This decision by the ICC prosecutor is unfortunate, because one would assume that if there is the belief that war crimes were committed by UK nationals in Iraq and they had been investigated by the UK government, that there would have been prosecutions.

This highlights the highly political nature of the ICC and the difficulties of the prosecutor in pursuing trials involving powerful countries. This has already been seen with the US and the Afghanistan conflict at the Court – particularly this year, with strong US opposition resulting in sanctions.

The International Criminal Court is intended to be the Court of last resort for international crimes. When at all possible, as is outlined in the complementarity provisions of the Rome Statute, which established the Court, allegations of war crimes should be investigated and prosecuted within national jurisdictions. The ICC can only investigate if the state is unable or unwilling to do so.

ICC Prosecutor Fatou Bensouda at the 18th session of the ICC Assembly of States Parties, in The Hague, Netherlands, 2 December 2019 (Abdullah Asiran/Anadolu Agency via Getty Images)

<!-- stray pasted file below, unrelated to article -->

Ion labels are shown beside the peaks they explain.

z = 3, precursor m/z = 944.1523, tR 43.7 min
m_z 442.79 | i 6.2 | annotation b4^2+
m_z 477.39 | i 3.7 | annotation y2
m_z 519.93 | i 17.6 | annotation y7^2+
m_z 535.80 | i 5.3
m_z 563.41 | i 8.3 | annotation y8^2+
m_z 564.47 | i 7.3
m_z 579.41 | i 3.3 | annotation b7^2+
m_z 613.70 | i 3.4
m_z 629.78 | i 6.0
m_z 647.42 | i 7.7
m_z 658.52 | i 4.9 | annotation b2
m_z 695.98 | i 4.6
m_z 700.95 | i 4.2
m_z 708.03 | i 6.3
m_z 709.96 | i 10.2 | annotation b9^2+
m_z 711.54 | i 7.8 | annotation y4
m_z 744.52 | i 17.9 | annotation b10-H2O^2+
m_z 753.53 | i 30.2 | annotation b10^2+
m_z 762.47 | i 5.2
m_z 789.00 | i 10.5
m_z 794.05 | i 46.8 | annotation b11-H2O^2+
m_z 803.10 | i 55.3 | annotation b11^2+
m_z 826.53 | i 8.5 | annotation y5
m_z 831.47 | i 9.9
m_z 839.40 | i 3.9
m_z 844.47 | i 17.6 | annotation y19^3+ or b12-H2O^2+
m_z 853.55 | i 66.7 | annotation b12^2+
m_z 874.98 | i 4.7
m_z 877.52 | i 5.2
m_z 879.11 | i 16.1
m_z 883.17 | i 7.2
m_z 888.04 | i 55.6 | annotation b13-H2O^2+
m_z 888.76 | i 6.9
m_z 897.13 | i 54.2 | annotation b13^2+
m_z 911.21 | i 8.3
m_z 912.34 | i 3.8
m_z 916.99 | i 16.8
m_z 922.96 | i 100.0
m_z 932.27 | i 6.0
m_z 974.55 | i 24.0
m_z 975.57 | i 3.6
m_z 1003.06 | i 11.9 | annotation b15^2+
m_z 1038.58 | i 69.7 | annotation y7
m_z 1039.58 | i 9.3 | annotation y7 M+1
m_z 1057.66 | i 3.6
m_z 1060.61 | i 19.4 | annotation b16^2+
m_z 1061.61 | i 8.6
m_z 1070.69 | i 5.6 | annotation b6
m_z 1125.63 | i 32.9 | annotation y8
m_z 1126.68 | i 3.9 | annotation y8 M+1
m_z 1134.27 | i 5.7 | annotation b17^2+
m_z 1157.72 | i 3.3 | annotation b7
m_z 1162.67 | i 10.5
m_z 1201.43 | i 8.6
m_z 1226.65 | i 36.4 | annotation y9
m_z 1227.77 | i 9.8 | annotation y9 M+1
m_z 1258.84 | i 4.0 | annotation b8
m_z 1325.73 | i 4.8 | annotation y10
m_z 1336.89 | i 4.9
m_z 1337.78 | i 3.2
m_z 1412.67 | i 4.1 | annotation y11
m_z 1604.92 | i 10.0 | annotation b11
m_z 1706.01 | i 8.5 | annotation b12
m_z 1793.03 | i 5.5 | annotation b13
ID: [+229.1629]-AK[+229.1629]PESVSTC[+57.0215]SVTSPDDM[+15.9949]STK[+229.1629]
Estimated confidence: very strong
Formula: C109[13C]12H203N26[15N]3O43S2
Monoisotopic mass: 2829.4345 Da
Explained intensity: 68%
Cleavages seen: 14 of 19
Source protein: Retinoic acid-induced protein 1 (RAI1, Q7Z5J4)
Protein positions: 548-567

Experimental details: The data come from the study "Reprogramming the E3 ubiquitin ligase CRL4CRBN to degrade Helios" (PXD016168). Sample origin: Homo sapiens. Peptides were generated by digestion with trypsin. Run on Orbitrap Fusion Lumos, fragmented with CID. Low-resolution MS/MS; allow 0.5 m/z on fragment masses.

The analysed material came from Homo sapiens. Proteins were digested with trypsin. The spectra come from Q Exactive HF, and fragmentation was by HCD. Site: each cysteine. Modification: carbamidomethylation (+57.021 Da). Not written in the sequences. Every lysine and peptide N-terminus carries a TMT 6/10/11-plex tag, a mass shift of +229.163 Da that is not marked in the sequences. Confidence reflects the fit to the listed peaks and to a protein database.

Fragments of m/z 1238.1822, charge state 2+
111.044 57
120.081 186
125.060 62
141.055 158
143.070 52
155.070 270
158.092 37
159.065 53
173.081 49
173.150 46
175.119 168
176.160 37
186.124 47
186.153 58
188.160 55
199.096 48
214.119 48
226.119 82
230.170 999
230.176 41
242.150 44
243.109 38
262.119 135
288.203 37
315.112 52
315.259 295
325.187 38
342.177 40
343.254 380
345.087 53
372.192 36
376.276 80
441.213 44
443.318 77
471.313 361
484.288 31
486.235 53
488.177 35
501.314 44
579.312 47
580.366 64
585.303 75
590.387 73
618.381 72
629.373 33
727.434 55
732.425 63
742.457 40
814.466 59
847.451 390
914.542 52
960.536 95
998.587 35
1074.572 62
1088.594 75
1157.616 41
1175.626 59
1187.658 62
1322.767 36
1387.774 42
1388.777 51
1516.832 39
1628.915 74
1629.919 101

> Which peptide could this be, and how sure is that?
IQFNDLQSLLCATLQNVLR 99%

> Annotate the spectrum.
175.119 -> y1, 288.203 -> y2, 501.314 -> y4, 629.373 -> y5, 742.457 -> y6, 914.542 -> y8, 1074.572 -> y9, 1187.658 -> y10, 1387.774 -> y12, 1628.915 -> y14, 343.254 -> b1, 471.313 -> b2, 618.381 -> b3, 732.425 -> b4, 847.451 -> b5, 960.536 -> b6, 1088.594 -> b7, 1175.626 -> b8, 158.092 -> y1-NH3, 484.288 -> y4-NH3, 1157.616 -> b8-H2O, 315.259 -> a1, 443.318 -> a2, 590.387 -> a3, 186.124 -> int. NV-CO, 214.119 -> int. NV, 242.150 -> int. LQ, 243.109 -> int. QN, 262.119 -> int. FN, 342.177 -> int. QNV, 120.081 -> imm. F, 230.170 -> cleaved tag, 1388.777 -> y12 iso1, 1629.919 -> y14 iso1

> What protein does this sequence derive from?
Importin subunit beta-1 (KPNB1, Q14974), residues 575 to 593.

The Prosecutor said that she could not find that the UK was either unable or unwilling to investigate. However, the overall purpose of the Rome Statute is to assist victims and to end impunity; therefore, if domestic prosecutions are not also meeting those ends, then the ICC must step in and prosecute. 

The first time the ICC investigated war crimes allegedly committed by the UK in Iraq, the examination was dropped in 2006 because the gravity threshold had not been met, due to the perceived low number of victims compared to other situations under analysis by the Prosecutor. 

The situation was reopened in 2014 due to new information. This time, gravity is no longer an issue, due to the Court’s redefinition of what constitutes sufficient gravity; however, the issue is now that the UK’s supposed inquiries means that the Prosecutor does not believe she can investigate the crimes.

It would have been positive for the Court’s reputation to open an investigation into the Iraq-UK situation and to not have all of its prosecutions focused on Africa. An ICC investigation would have also facilitated an end to impunity and reinforced the belief that there is a time of reckoning for those who commit war crimes.

And most importantly of all, victims deserve justice. It is an affront to their pain and suffering to suggest that whilst there are victims – the Prosecutor has said that the crimes likely took place, which means there are victims pursuant to the UK government – there are seemingly no perpetrators and no one worthy of a conviction, which based on the Prosecutor’s reasoning, is an impossibility. Victims deserve the truth and without prosecutions and the finding of guilt, there is simply no justice.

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Paul Bremer (centre), as head of the Coalition Provisional Authority, speaking with local Iraqi leaders in Hillah, Iraq, June 2003 (Bullit Marquez/AFP via Getty Images)